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University of Georgia’s President Jere Morehead delivers his State of the University speech on Jan. 20, 2020 at the University’s Chapel in Athens, Georgia.

University of Georgia President Jere Morehead’s recent statement on racism has prompted a look into Morehead’s past messages regarding both on-campus and national and international issues.

To UGA alumna Jaylen Black, Morehead’s statement was disappointing.

“This was an opportune time to redeem themselves even in the slightest and we still got a ‘Here so you all can stop pressuring us’ statement,” Black said in an email to The Red & Black.

Morehead’s original statement was released on May 31. It quickly amassed attention after students and alumni criticized Morehead on social media, voicing that he did not explicitly mention Black people, racism and the people that have been killed by the police.

The day after the original tweet, Morehead released a second statement where he said he condemns racism in all forms and mentions the killings of George Floyd, Breonna Taylor and Ahmaud Arbery.

“To our black students, faculty, staff, and alumni, I want you to know that I stand with you,” Morehead said in his second statement. “I know we don’t always get it right, and mistakes are made.”

Morehead and the Black community

UGA alumna and former student body vice president Charlene Marsh said she understood the political pressure against Morehead but said he remained neutral in the face of injustice in his first statement. She said the university must adopt explicitly anti-racist statements, policies and programs that “go beyond surface level diversity and inclusion initiatives.”

UGA has a history of racism, especially when it comes to the Black community.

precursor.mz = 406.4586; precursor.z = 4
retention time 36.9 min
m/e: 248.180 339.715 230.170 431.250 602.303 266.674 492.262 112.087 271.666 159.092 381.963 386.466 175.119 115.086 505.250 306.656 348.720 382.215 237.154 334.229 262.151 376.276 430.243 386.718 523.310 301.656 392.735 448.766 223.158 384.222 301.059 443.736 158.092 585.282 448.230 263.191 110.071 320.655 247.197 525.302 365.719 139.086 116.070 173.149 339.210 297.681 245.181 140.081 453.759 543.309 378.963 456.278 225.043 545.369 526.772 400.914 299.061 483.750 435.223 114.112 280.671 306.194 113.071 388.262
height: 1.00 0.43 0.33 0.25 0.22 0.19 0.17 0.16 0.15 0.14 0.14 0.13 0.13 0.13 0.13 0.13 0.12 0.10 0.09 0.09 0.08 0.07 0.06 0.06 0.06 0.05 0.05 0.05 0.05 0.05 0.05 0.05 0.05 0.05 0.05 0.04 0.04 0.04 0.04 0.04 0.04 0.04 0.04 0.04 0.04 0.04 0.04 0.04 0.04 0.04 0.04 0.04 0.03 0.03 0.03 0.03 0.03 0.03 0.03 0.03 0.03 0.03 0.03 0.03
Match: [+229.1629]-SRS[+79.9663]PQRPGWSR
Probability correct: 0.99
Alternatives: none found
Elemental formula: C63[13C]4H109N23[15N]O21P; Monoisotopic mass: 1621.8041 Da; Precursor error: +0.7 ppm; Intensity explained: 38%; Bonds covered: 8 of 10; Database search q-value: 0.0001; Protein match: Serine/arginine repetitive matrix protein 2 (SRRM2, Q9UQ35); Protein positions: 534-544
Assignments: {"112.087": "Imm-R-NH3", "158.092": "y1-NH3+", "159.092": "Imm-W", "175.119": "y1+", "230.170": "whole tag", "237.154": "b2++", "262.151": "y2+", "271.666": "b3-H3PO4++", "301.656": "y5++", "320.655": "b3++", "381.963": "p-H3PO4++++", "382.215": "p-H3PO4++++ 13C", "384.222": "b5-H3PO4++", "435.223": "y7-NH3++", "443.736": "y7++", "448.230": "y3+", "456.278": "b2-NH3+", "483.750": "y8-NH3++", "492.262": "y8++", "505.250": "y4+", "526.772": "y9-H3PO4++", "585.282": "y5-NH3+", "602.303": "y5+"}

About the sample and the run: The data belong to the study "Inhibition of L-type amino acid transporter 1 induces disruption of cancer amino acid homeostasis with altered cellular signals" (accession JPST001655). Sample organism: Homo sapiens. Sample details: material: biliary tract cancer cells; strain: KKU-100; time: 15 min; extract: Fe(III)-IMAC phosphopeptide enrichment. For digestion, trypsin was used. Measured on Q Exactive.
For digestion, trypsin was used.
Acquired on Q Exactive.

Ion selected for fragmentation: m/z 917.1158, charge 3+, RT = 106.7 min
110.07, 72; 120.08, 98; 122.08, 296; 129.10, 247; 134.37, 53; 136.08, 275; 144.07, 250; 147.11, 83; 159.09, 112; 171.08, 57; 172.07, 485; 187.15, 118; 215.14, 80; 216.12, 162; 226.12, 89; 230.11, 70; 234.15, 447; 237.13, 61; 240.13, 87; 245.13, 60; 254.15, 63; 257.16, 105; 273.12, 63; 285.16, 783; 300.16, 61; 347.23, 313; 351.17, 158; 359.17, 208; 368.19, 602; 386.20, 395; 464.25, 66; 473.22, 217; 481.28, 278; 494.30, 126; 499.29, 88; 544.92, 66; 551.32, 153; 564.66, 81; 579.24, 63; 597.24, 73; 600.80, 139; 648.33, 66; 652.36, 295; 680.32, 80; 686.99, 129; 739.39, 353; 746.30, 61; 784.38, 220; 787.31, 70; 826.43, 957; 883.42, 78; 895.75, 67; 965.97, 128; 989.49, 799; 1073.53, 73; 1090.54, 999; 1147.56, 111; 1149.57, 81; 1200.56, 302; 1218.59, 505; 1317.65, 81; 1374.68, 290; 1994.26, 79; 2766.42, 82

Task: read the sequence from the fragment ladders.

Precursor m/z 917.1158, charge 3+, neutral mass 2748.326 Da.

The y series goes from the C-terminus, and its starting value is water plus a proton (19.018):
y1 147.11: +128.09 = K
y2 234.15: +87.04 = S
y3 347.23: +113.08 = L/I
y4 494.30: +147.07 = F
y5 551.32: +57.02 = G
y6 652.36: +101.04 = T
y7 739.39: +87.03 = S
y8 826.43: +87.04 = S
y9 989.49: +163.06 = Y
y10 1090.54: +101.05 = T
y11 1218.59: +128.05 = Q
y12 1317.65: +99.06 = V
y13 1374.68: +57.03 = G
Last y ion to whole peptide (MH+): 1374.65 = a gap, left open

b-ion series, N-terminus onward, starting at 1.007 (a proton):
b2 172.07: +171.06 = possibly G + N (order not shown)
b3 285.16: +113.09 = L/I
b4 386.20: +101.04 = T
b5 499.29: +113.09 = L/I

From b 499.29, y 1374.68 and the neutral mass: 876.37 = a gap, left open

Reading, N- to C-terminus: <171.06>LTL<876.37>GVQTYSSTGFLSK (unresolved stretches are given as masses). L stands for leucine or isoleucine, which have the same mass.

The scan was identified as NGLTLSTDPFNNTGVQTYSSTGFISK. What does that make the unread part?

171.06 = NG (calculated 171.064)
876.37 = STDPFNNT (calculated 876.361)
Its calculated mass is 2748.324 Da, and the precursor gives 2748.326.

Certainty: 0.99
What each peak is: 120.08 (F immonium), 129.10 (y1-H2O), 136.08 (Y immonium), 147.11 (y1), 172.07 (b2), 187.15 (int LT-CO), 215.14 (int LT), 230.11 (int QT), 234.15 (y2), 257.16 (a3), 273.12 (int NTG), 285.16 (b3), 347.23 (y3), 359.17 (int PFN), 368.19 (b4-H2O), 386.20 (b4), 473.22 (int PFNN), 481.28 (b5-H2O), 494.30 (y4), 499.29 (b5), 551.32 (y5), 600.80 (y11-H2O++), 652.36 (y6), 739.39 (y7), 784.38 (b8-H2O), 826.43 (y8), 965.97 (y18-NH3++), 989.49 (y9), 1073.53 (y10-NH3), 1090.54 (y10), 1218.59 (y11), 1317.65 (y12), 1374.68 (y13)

UGA dormitories Brumby, Creswell and Russell Halls were built where the neighborhood of Linnentown once stood. Nearly 40 African American families lived in Linnentown in 1960, according to the research from the Linnentown Project.

The Linnentown Project proposed the Linnentown Resolution for Recognition and Redress to the Athens-Clarke County Mayor and Commission, which demands recognition and recompensation for residents who lost their homes from the demolition of the community as part of the UGA Extension Urban Renewal Project.

In a Jan. 9 statement, UGA told ACC commissioners it “respectfully disagree[s]” with the “conclusions” of the Linnentown Project and the new dormitories were constructed to accommodate the university’s population boom. In its statement, UGA said the group’s resolution states “more than forty percent” of the families affected by the project were white.

Morehead has still not personally made a statement about Linnentown.

In 2015, renovations to Baldwin Hall uncovered remains of former slaves. The remains were moved to Oconee Hill Cemetery, a move that community activists have criticized.

Protesters, including students and Athens residents, called for the university to publicly acknowledge the role it played in promoting slavery during the time of its construction. Additionally, The Franklin College Faculty Senate Ad Hoc Committee on Baldwin Hall released a 31-page report condemning UGA’s response to the Athens and UGA communities’ concerns.

UGA has not admitted that the remains could be former slaves nor made moves to remedy its history, protesters said at a November 2018 memorial dedication. UGA reinterred the human remains without consulting the local Black community, with no descendants or community in attendance at the reburial, protesters said.

Morehead wrote a letter to the editor in 2019 to The Red & Black about the “wildly inaccurate claims” of some activists.

“The University of Georgia handled the Baldwin Hall matter appropriately, and our response actually went far beyond what is required by the law,” he wrote. “However, it is clear that a few individuals, obviously driven by a personal agenda, continue to try to leverage this issue and expand it to promote their own causes.”